As shown in FIG. 4, at interval k, Viterbi decoder 400 receives channel-corrupted symbol Xk and proceeds to extend the four current surviving paths (labeled 401 through 404) through the trellis and to update their path metrics. The current path metrics for surviving paths 401 through 404 are 0.4, 0.6, 0.1 and 0.3, respectively. As also shown, so-called branch metrics are computed for each branch of the trellis in a well known manner. For each next state of the code, the decoder compares the path metrics of the two extended surviving paths entering that state. In the case of next state 0, those paths metrics are (0.1+0.2=) 0.3 and (0.3+0.4=) 0.7. The path with the best path metric, in this case the extension of path 403 through next state 0, is retained as a new surviving path. The other extended paths that are retained as new surviving paths are indicated in FIG. 4 by solid lines, these having path metrics of (0.3+0.3=) 0.6; (0.4+0.1=) 0.5; and (0.6+0.2=) 0.8, respectively. The extended paths that are “pruned” or discarded have their last constituent branch indicated by dashed lines.
All surviving paths tend to lead back to a unique node in the trellis and hence to an unique symbol. In other words, it is highly likely that, looking backwards in time, the surviving paths will merge into the same predecessor path. For example, all surviving paths in FIG. 4 illustratively merge at interval k-i. The decoding depth is the depth at which it is highly likely that the merging of surviving paths occurs and is fixed for a given practical implementation. The example of FIG. 4 has a decoding depth of “i”.
The term path memory as used herein is the length of the sequence of symbols which the decoder remembers when making a decision as to the value of an earlier received symbol(s)—”j+1″ in the example illustrated in FIG. 4. Although path memory may be equal to the decoding depth, it typically is greater than the decoding depth to provide for buffering. Ideally the buffering will improve the accuracy of the decoding decisions by providing time such that the decoder may recover from any error in progress before releasing a decoding decision. As an example, the buffering in FIG. 4 comprises the trellis branches from interval k-i to interval k-(J+1).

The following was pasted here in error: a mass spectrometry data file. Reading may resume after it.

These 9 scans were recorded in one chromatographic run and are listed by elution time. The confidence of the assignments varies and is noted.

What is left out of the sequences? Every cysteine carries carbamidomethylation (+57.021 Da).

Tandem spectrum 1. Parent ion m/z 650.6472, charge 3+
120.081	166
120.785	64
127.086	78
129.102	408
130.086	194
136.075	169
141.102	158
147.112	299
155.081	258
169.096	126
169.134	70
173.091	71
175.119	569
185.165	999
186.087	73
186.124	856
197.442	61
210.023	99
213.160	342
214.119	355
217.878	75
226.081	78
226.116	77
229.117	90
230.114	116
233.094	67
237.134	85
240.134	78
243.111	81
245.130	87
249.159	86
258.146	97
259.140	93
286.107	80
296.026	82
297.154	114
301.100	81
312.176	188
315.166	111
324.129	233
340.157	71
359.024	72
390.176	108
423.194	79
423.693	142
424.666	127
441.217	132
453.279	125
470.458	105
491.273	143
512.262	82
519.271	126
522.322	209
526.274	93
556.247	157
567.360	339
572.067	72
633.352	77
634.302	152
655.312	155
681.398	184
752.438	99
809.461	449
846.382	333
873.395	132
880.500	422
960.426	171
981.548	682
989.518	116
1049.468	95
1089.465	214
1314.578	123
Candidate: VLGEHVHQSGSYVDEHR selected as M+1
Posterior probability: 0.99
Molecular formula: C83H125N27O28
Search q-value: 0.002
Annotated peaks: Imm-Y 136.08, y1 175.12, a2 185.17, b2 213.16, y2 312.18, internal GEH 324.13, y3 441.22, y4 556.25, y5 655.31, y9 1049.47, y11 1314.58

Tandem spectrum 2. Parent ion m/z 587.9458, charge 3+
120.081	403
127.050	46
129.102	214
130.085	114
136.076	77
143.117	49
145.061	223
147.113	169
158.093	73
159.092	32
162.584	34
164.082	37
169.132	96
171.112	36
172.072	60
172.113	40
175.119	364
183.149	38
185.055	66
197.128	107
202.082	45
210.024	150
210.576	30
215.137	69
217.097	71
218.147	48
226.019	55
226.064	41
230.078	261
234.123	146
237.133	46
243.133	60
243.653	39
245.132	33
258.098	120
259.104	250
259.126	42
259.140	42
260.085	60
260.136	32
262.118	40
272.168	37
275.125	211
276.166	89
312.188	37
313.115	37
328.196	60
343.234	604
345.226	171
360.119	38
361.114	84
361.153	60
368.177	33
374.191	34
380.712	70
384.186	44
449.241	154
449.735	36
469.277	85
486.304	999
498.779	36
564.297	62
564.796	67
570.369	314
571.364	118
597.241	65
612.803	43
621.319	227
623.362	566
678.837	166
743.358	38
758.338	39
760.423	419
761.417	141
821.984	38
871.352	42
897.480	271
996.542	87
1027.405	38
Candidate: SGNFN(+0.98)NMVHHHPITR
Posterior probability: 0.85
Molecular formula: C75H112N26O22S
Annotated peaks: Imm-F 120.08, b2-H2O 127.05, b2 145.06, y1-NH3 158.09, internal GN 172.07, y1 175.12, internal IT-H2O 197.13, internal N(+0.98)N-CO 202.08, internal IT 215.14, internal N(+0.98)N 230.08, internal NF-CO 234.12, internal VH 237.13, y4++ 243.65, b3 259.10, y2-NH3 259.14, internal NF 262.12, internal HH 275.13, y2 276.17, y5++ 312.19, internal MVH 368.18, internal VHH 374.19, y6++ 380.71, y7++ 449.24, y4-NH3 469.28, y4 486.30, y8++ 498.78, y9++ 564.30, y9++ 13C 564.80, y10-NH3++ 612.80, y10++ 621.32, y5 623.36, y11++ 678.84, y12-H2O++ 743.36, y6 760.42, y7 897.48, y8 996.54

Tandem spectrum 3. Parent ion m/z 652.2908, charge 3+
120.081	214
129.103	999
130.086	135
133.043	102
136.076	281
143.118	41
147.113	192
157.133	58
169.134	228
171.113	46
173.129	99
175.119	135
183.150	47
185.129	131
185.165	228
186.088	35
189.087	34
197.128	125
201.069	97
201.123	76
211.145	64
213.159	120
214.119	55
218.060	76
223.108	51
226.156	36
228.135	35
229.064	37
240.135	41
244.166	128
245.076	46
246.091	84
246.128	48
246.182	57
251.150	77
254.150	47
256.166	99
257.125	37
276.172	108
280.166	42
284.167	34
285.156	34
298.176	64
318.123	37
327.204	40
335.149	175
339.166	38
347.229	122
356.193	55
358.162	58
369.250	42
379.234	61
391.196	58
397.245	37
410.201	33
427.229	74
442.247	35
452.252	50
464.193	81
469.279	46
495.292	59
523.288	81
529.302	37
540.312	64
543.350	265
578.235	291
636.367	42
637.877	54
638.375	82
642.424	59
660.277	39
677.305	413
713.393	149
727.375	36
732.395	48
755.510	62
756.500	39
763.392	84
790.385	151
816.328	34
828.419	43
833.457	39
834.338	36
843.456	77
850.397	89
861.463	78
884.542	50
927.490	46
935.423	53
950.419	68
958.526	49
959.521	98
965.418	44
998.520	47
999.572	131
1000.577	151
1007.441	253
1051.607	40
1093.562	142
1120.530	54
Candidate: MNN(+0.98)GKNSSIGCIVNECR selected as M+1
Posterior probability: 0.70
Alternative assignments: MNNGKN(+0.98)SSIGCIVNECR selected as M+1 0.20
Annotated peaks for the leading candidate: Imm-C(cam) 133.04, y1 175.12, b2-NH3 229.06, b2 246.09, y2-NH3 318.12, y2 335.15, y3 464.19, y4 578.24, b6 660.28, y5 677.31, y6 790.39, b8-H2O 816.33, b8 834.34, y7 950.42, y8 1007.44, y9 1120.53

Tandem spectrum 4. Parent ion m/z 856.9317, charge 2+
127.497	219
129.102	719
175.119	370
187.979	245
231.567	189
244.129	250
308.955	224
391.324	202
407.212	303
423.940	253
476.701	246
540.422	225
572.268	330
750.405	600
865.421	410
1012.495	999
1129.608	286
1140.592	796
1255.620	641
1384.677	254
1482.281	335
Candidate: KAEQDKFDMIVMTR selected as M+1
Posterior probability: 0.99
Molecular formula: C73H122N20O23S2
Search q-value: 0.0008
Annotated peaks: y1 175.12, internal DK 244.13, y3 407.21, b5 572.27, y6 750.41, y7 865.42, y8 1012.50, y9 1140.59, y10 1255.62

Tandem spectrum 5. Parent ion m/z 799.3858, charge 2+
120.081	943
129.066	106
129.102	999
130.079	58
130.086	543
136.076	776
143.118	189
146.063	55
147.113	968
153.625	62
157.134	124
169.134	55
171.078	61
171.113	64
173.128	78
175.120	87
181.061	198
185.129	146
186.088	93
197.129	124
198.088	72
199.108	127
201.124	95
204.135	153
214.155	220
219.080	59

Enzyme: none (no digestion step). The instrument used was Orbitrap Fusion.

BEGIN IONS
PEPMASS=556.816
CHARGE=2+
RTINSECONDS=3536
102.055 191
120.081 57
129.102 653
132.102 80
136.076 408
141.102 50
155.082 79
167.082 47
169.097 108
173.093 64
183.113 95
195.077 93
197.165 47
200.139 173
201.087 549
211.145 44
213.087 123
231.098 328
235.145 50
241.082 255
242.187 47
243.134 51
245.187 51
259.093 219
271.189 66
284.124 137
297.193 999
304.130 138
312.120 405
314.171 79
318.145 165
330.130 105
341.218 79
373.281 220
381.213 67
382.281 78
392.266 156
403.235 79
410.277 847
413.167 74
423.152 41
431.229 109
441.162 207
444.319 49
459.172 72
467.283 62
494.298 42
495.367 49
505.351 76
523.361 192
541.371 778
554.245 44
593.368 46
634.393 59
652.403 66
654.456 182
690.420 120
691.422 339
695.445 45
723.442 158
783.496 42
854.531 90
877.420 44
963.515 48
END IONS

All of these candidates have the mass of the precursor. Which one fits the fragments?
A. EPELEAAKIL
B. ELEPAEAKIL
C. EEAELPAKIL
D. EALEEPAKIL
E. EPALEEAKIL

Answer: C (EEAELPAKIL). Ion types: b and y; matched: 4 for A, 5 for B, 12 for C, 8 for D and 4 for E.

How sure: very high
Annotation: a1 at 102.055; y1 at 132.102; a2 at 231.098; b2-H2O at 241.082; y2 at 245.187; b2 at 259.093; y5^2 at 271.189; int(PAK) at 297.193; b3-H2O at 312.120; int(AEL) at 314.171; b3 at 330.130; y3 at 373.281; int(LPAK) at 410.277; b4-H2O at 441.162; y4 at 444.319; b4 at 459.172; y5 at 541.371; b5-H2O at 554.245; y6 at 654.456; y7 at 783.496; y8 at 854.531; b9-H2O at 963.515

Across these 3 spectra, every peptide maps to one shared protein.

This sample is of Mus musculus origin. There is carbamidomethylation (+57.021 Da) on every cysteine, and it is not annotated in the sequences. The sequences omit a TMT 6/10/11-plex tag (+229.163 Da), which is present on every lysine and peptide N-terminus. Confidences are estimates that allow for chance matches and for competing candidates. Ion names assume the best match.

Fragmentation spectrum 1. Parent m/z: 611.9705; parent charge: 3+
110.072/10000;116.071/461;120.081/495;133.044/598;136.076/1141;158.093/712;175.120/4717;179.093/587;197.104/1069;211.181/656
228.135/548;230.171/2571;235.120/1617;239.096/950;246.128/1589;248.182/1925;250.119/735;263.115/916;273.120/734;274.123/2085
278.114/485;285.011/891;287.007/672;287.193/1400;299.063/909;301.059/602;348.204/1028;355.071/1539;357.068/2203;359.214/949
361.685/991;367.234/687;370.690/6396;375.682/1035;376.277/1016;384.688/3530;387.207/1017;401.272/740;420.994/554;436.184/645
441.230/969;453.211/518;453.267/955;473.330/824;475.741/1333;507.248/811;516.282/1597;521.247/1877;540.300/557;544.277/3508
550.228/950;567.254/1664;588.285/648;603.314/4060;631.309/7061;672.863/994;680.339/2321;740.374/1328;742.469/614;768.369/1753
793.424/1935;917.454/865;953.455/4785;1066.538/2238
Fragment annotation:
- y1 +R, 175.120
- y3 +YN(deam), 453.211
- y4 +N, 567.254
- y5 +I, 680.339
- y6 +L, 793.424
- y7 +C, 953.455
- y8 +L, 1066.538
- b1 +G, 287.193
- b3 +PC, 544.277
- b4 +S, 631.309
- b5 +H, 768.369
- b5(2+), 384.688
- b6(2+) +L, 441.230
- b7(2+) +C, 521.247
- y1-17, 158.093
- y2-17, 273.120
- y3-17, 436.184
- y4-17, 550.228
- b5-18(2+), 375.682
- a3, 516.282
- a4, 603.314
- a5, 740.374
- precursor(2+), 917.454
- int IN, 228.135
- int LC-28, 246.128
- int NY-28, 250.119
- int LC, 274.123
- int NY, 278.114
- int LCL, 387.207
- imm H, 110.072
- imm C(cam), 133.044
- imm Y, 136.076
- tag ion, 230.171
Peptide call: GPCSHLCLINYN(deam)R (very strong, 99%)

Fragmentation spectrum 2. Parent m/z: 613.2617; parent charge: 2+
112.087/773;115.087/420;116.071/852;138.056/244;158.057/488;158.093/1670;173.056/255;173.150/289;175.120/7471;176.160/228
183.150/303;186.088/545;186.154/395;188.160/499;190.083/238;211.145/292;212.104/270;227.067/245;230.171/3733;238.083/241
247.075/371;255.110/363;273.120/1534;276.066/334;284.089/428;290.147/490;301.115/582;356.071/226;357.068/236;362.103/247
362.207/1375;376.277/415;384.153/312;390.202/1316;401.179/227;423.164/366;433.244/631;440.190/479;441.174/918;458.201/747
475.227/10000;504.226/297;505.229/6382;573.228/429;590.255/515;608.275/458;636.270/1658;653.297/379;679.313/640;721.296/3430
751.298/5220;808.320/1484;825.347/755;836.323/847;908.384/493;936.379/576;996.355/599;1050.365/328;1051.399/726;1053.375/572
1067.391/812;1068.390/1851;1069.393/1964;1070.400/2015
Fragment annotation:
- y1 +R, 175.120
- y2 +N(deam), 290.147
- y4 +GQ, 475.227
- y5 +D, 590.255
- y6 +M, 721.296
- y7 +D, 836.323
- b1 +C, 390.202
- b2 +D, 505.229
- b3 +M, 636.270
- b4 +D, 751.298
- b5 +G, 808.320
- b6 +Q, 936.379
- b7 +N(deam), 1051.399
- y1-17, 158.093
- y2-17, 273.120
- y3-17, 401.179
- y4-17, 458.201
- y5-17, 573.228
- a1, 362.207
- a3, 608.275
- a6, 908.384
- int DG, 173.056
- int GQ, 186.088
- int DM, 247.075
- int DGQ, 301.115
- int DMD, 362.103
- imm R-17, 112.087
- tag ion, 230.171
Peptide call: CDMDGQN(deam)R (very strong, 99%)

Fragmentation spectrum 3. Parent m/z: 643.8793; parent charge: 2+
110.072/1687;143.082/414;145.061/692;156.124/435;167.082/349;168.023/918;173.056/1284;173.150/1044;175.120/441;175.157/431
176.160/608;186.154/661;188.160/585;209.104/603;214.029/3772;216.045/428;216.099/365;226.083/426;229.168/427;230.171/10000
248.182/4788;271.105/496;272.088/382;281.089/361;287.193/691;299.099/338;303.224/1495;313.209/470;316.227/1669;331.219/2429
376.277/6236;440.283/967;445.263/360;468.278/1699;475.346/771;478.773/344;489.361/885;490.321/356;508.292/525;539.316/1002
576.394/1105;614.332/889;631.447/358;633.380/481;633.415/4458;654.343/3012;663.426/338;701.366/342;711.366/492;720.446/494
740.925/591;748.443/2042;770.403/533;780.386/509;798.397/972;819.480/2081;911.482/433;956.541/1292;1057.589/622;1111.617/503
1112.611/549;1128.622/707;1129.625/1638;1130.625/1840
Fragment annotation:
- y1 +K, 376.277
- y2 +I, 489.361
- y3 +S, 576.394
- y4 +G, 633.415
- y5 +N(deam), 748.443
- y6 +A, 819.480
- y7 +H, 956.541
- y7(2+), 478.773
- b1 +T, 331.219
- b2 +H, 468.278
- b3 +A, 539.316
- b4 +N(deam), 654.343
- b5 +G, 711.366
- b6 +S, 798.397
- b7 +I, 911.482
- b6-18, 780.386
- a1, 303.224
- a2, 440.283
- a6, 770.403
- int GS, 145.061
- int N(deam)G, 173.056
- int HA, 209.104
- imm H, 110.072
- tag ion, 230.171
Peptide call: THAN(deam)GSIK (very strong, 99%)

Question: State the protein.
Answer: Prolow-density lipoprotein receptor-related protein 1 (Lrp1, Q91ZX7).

There are several ways in which decisions may be made by a Viterbi decoder. If the Viterbi decoder knows the number of transmitted symbols and the encoder starting state, the decoder may withhold making any decisions until all symbols are processed. At that time, the decoder will have completed its forward processing through the trellis and will be ready to make a decision as to the best path. Only paths which begin with the known staring state can be regarded as surviving paths and the surviving path having the best path metric is typically selected as the best path. If the decoder further knows the identity of the encoder termination state (e.g., a tail was appended to the data), the surviving path with the best path metric that enters that known termination state is determined to be the best path. The decoder then releases the sequence of symbols in the best path as its best estimate of the transmitted symbols. In this case, path memory is the length of the paths extending from the starting to the terminating states. This scenario is illustrated in FIG. 5, in which both the starting and terminating states are state 0.
Continuous Viterbi decoding operates on a symbol-by-symbol basis and is used, for example, when the sequence of symbols received by the decoder is very long. Path memory is said to be truncated to a specified length and is referred to as a decoding window. (The length of the decoding window is generally dependent on such factors as the channel signal-to-noise ratio (“SNR”) and the so-called code rate and code memory.) At each interval, as the decoder receives a symbol, new surviving paths having updated path metrics are identified. One of the surviving paths is identified as the best path. By tracing back along the best path within the decoding window, the decoder makes a decision about the value of an earlier received symbol—namely, the value of the symbol associated with the first branch on the best path within the decoding window. The decoding window then slides forward one interval and the process is repeated. Thus, using the example illustrated in FIG. 4, at interval k, the decoder makes a decision as to the value of a symbol received j+1 intervals ago. Decoding decisions made in this manner typically are satisfactory if the decoding window length is approximately five to ten times the so-called constraint length of the convolutional code.
Further details of standard Viterbi decoding, which is well known in the art, are presented in Clark and Cain, Error-Correction Coding for Digital Communications, particularly Ch. 6, (1981).
In some circumstances, it may be advantageous to identify not only the single best path through a trellis but also a certain number, L, of candidate best (typically in terms of path metrics) paths. A List Viterbi algorithm, or LVA, produces a rank ordered list of the L best candidates corresponding to a block of convolutionally coded data. That is, an LVA finds the L best output sequences of a certain length, e.g., the length of the corresponding data block. See, for example, N. Seshadri and C-E. Sundberg, “List Viterbi Decoding Algorithms with Applications,” IEEE Transactions on Communications, vol. 42, pp. 311-23, February/March/April 1994 and C. Nill and C-E. W. Sundberg, “List and Soft Symbol Output Viterbi Algorithms: Extensions and Comparisons,” IEEE Transactions on Communications, vol. 43, February/March/April 1995.